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Seedling genetics

Posted by disneyhorse CA (My Page) on
Tue, Apr 30, 13 at 1:05

I am curious as to how plumeria genetics work.
In my first-year foray into plumerias, I have bought some seeds which amount to about 50 seeds. I've germinated a third of them with only two that didn't germinate so far. I heard that seedling genetics are sketchy so I'm wondering how many I'm going to want to hold onto.
Obviously without careful management, the flower could be cross pollinated by anything.
But I've gotten so many "warnings" that the seeds might not look like the parent plant or that they could just end up as no flowering or bland white that I'm starting to wonder.
Is a plain white a "common throwback" occurrence?
What percentage of seeds actually get cross pollinated? What percentage ends up like the parent?
If a flower is cross pollinated, do the offspring usually look like a blend, or are the genes so unpredictable you don't know what you will get?
Obviously some nice plants are created from seed, or we wouldn't have the vast variety of cultivars.
I'm just wondering how exciting it will be to hang on to forty seedlings for a few years, versus just chopping them all up for grafting or giving them away as gifts down the road.
Right now I'm just excited to watch them grow regardless of color, but I do love to learn.
Thanks for your time,
Andrea


Follow-Up Postings:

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RE: Seedling genetics

Andrea- Plumerias have a large number of genes which means you can have quite a variety in the plant. I do not believe anyone can tell you the percentages for cross pollination vs self pollination because the parts are so small that i feel self pollination has a far greater odds. I raised 50 from a pod on a Cindy Moragne (White) and most were some form of white but some had floppy petals, some had blush, some had pink, etc. Then there were 2 orange brown, one red cup and a yellow,pink,white. The bigger problem is that some will bloom in 2-3 years, some longer and some much longer. I still have 2 very large ones (ten years old) that have yet to flower. If your parent plant was a red, pink, or multi, or a Moragne, you have a chance of something new. Yellows and whites seem to produce mostly yellows and whites. If you look at the Moragnes you will see the best of 282 seedlings from the first successful cross between a bright red and a large pink/white. I have had many pods but I do not know how they were pollinated (moths, small insects, rain, wind, butterflies, etc.). You just wait and watch. Bill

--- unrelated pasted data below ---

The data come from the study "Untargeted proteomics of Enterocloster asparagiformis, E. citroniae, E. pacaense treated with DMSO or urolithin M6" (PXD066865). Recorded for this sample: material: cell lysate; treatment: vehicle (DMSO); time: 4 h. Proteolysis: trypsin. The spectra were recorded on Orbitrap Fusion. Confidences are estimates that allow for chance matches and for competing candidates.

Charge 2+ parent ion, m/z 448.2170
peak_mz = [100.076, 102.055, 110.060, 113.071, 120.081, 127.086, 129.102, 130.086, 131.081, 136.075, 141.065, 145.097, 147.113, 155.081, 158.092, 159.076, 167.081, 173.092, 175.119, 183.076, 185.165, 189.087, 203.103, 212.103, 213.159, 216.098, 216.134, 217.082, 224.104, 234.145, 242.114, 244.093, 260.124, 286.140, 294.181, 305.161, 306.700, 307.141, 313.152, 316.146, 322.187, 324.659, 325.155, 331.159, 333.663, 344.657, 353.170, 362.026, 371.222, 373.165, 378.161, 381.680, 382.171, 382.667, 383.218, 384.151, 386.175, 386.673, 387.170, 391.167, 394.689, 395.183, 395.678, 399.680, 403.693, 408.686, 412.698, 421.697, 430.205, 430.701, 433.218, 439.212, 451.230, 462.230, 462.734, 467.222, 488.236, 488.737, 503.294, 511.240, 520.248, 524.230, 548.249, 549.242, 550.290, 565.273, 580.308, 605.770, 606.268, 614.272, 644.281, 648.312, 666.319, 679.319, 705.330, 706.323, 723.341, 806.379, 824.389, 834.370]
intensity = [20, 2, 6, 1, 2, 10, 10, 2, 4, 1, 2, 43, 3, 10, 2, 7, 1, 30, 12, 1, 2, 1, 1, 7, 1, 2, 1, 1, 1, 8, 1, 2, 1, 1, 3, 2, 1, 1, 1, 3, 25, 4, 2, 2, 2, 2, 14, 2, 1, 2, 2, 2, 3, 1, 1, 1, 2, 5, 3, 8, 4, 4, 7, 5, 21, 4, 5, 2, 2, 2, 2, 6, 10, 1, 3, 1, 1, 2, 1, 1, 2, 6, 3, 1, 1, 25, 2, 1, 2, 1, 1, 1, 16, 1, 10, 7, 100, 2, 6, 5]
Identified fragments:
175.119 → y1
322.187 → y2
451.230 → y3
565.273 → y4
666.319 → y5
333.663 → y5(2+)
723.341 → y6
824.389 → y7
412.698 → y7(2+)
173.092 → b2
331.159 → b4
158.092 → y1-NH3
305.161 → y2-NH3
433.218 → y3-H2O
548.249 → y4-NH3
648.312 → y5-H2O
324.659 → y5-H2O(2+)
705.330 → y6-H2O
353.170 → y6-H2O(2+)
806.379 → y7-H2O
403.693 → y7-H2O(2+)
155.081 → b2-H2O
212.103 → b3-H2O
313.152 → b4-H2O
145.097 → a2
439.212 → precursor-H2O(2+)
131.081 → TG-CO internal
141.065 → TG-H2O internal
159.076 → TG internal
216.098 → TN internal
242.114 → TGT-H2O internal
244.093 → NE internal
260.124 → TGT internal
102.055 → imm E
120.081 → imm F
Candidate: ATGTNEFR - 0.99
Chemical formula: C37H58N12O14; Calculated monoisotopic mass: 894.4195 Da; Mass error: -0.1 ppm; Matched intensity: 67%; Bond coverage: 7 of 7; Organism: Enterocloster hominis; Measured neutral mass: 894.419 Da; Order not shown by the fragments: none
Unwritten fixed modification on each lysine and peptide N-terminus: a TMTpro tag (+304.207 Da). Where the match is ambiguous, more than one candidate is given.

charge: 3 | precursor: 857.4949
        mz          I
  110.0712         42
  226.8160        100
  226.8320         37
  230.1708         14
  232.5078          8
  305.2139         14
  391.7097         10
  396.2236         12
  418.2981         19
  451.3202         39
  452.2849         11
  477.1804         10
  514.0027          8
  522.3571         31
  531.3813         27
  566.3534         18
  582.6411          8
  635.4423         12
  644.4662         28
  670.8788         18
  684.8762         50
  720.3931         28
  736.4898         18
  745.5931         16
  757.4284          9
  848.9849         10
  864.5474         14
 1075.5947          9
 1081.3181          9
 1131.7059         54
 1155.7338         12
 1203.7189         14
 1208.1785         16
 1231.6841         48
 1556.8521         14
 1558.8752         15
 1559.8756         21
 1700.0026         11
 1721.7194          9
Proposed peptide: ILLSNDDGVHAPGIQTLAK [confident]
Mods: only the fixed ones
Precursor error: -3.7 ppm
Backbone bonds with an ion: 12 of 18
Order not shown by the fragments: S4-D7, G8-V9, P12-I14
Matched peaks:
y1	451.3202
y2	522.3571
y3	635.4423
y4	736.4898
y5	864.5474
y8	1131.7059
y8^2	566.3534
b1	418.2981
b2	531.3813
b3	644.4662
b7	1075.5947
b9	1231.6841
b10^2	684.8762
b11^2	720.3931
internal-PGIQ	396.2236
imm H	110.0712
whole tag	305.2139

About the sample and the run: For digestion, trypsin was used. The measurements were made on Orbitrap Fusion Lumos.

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RE: Seedling genetics

I had read somewhere that Bill Moragne had one plant that took something like 20 years before it bloomed.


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RE: Seedling genetics

  • Posted by mksmth oklahoma 7a (My Page) on
    Tue, Apr 30, 13 at 9:21

Wow Bill. 10 years and still waiting. I really hope it is something awesome for you when it does bloom. I think we all agree that if anyone deserves a unique and special plant its you.

Maybe this is the year!

Mike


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RE: Seedling genetics

Disneyhorse, Welcome to the patient world of seedlings. I cannot believe that I am going to do 2 seed pods again when they open up off of 2 really great cuttings I brought from Maui and Oahu the past few years. You end up carrying them around like babies, atleast I did thru a huge remodel we did in '05. 25 were great trees and bloomed EVENTUALLY! Of those, 3 were the darkest red I have seen locally and the trunks look like baseball bats. I am not super sure, but the parent of the seed pod on my 1st set was Loretta...not the best of bloom or quality. I have given many of the "bland ones" to neighbors. It will be these next 2 pods that I am excited to try. Both cuttings bloom lei quality like crazy and 1 has an info on each tip and is only 2 years from leaving the island to the mainland... :-) roxanne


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RE: Seedling genetics

I have a 5` multi-tipped that is at least 8 years old that I am still waiting to bloom. It has no excuse. A friend grew them from seeds she brought back from Thailand. She has since moved and lost touch so I can`t find out if hers ever bloomed.
Tally HO!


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RE: Seedling genetics

Well, I will try to be patient then... For some reason all of the "no ID" seeds I got from Fuzzy in HI sprouted and are growing the fastest. My JL Pink Pansy are the second vigorous with very long oblong leaves. Waimea are third vigorous with rounder leaves, and Penang Peach are the slowest to germinate with the least success rate. Very interesting! I'm starting to feel a little overrun with these little guys, especially since they seem to be needing their own one gallon pots...
I'm looking forward to seeing how fast they grow. I hope they're attractive enough to give as Christmas presents to the family, since I don't need forty little trees...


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